2

Alice's Restaurant is basically

C A D G C

With most of the chords going to a dominant 7. Is there a name for this type of progression? What is a good strategy for soloing over this type of progression? It looks like its mostly in G maj except for the A. It also seems to always be moving from a 5th to a root except for the C->A. Also, I know there are lots of other songs that use this progression but I can't remember any of them. What other songs use this type of progression?

  • Hey Joe does a similar thing, backwards. – Tim Oct 6 '18 at 6:30
  • I thought the song went, 'You can play anything you want over Alice's Restaurant'. – Areel Xocha Oct 7 '18 at 3:57
4

I've seen this progression sometimes called "Ragtime Progression."

https://en.wikipedia.org/wiki/Ragtime_progression

That particular name also suggests a possible approach to style for improv. i.e. use ragtime elements like syncopated broken chords.

3

I've heard this called a "circle of fifths progression." There are definitely a lot of songs with this progression. "Heart and Soul" is basically the same progression but with diatonic chord flavors. The bridge of "I Got Rhythm" is another famous example.

Since the A and D chords are major or dominant here, they are called secondary dominants - A is the dominant of D, D is the dominant of G, G is the of the tonic (C). So the song is in C (not G), but for soloing you will be playing in D, G, and C successively.

For practice, you might want to work a bit on the song "Sweet Georgia Brown." The A section has a circle of fifths progression, but the chords last twice as long.

  • When you say "for soloing you will be playing D, G, and C successively" what do you mean exactly? Meaning cycle through playing those pentatonic scales or what? – b3ko Oct 5 '18 at 20:31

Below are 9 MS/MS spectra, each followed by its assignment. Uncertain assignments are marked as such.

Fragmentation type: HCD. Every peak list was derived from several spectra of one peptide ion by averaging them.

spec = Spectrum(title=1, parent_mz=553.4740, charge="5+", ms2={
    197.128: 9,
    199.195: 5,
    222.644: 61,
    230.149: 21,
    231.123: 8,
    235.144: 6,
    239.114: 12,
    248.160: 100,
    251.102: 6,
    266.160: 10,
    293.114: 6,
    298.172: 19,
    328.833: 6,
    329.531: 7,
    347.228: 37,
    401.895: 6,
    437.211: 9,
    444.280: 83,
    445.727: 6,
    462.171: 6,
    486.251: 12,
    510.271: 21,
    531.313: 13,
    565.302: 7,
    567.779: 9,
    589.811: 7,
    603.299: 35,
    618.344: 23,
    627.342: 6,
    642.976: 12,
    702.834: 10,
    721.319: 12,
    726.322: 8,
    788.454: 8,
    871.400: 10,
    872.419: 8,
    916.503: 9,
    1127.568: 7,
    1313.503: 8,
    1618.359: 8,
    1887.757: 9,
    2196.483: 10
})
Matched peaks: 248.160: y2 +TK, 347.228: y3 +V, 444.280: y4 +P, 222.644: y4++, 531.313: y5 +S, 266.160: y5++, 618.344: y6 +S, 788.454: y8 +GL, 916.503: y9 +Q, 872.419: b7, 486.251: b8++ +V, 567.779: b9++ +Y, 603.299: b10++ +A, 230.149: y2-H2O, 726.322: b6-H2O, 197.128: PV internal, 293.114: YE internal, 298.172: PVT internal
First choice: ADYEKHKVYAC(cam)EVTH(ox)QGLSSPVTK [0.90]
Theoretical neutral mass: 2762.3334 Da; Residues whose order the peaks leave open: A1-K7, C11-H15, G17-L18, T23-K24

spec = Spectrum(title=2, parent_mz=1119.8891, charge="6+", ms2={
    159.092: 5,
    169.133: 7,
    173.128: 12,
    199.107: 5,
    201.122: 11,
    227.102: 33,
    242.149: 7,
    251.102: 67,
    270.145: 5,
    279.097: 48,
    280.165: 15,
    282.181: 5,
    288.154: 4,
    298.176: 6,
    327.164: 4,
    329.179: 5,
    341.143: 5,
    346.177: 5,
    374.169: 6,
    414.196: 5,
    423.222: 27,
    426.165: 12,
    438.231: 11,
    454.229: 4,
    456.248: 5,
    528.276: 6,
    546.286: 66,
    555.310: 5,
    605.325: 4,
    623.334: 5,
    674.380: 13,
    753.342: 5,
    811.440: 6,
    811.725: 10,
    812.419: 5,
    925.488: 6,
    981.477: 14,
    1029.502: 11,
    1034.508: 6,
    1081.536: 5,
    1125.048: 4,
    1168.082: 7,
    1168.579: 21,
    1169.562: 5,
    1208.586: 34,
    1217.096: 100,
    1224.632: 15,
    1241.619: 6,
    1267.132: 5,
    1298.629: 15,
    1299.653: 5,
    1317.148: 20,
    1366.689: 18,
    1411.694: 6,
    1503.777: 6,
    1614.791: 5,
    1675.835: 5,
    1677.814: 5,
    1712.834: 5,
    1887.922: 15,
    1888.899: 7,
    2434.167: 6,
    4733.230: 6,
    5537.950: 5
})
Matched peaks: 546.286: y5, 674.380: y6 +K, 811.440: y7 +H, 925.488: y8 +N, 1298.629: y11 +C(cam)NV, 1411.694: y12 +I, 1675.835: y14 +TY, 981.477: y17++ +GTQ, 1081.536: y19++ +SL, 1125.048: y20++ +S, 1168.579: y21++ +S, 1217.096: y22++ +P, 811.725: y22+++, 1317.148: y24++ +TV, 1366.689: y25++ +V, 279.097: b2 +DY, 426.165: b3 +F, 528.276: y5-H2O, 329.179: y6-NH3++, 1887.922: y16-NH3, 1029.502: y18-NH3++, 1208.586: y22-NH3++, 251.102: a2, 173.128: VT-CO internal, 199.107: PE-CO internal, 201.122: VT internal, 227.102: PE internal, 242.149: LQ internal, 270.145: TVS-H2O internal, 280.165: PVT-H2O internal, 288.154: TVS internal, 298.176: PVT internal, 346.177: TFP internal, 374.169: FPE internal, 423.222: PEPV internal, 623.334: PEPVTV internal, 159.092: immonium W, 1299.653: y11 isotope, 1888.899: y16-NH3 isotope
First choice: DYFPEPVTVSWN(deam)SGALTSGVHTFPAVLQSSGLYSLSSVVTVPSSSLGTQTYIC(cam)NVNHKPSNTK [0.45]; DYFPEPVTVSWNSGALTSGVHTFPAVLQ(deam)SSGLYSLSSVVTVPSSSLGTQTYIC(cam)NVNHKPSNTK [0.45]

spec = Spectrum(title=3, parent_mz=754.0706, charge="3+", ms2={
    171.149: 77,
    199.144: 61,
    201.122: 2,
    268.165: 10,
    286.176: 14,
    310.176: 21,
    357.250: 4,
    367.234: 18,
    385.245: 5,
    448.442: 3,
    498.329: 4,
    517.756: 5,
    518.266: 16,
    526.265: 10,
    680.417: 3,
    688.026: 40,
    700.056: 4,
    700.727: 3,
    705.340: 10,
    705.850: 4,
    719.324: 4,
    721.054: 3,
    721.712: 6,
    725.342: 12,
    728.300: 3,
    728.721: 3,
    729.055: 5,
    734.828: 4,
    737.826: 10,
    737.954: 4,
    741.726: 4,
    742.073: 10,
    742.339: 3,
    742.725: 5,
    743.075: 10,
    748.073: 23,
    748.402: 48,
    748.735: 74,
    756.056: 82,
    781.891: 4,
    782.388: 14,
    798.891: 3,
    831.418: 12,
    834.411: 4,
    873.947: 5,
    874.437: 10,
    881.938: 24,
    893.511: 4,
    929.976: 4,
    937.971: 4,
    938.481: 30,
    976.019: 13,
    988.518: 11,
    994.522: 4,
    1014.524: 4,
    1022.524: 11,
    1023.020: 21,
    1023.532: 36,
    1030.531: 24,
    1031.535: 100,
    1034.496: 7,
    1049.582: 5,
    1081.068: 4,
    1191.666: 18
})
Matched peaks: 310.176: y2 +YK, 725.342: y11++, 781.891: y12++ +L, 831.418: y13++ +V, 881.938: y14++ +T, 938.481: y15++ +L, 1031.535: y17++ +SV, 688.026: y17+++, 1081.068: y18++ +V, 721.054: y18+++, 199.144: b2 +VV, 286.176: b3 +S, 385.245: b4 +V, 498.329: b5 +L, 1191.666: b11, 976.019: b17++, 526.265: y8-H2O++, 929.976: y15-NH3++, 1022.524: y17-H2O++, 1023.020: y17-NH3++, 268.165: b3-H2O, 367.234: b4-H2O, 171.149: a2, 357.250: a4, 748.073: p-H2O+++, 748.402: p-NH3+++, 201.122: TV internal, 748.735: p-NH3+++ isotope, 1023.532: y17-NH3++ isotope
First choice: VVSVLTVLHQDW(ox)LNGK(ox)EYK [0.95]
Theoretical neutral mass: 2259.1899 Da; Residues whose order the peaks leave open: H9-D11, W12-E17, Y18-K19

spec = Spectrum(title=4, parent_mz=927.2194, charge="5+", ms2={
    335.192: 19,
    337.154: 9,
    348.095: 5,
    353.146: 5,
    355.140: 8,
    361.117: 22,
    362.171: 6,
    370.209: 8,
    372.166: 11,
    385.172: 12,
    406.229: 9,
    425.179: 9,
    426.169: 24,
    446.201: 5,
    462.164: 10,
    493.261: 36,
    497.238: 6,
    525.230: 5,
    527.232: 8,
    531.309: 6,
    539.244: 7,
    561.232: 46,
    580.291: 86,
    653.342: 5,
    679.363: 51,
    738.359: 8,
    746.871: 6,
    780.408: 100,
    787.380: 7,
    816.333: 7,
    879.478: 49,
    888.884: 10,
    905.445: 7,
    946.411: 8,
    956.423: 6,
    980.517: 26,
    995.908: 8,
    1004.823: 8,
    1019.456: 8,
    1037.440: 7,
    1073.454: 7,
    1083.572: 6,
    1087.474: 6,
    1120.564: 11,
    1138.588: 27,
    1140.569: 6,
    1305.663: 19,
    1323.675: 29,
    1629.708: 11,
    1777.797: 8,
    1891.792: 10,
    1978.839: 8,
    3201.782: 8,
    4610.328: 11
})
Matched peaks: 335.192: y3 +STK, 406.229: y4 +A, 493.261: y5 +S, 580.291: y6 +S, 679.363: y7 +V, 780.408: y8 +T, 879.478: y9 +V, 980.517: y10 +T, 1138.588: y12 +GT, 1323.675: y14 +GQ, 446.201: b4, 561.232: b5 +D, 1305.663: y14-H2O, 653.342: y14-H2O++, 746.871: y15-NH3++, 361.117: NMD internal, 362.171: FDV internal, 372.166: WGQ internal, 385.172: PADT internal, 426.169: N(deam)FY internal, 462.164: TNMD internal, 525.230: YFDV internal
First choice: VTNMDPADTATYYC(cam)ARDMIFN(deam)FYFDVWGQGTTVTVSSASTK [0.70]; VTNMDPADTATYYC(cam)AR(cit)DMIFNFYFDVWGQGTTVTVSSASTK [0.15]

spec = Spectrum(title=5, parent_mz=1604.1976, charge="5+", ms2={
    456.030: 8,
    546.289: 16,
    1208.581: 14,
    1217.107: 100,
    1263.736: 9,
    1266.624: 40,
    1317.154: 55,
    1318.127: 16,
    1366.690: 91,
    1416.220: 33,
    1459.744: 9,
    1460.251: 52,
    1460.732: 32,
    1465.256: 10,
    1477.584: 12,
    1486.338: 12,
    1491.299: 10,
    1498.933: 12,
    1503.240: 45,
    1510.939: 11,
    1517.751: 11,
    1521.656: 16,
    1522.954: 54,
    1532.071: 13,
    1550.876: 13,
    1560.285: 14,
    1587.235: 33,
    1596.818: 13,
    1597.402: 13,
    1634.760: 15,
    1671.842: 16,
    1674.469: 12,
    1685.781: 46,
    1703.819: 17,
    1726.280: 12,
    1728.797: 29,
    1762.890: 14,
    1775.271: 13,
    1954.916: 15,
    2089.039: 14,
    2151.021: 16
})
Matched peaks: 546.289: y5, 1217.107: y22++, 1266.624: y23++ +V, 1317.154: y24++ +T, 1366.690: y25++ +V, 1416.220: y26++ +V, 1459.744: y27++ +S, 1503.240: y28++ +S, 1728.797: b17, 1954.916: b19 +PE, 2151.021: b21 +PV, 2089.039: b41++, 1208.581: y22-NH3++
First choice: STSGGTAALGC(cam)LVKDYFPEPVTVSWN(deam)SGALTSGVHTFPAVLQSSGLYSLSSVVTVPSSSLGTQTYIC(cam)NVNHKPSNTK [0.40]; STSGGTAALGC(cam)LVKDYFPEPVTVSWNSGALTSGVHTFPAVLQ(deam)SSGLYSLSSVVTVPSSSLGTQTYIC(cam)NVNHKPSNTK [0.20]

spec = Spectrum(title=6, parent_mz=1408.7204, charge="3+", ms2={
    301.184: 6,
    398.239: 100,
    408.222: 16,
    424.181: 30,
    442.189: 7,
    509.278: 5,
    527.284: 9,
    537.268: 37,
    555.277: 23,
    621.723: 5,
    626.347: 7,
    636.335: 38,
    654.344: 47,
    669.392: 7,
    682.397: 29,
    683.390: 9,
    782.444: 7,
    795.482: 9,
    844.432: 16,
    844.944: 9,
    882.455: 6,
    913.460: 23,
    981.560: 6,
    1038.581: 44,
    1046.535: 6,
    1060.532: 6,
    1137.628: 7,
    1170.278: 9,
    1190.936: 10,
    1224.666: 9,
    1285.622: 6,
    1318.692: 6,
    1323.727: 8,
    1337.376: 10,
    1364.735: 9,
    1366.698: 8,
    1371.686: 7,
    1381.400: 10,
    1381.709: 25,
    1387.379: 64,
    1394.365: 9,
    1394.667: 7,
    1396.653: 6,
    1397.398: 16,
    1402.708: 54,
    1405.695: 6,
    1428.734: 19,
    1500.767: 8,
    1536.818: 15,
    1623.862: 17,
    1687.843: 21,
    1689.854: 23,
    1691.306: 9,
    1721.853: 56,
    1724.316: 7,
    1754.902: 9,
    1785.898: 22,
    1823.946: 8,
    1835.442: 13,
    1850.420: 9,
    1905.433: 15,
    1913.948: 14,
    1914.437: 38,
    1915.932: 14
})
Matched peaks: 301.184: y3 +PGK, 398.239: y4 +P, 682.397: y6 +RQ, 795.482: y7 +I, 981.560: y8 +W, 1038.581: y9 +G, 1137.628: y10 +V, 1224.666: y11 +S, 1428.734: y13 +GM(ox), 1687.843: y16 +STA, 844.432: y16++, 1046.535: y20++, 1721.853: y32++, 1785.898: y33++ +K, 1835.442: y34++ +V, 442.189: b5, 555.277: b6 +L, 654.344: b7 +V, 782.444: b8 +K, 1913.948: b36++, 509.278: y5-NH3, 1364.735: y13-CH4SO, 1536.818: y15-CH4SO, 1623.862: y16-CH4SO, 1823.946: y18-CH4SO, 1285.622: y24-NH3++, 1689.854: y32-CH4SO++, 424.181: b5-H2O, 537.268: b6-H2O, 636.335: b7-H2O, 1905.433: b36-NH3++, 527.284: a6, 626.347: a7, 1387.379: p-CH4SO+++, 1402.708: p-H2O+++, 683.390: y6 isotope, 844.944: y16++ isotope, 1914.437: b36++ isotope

• 1
    Personally, I would stick more to the arpeggios than pentatonics, but pentatonic scales will work. The manner you approach the improvisation will have to do with the genre you are playing in. If you're playing in the original folksy style, then pentatonic scales would probably be appropriate. – Peter Oct 5 '18 at 21:14
  • So, for clarification: would you suggest playing exclusively in D, G, and C? Why not A? – GGMG-he-him Oct 5 '18 at 22:32
  • Since the A chord is acting as the dominant of D, you are in the mixolydian mode. The main difference is the 7th scale degree - you would usually play the note g, instead of g# over the A chord in this circumstance. Similarly, you are playing in the key of G over the D chord (D mixolydian) and in the key of C over the G (G mixolydian). If you are playing exclusively major pentatonic scales, then this won't really matter. – Peter Oct 8 '18 at 13:23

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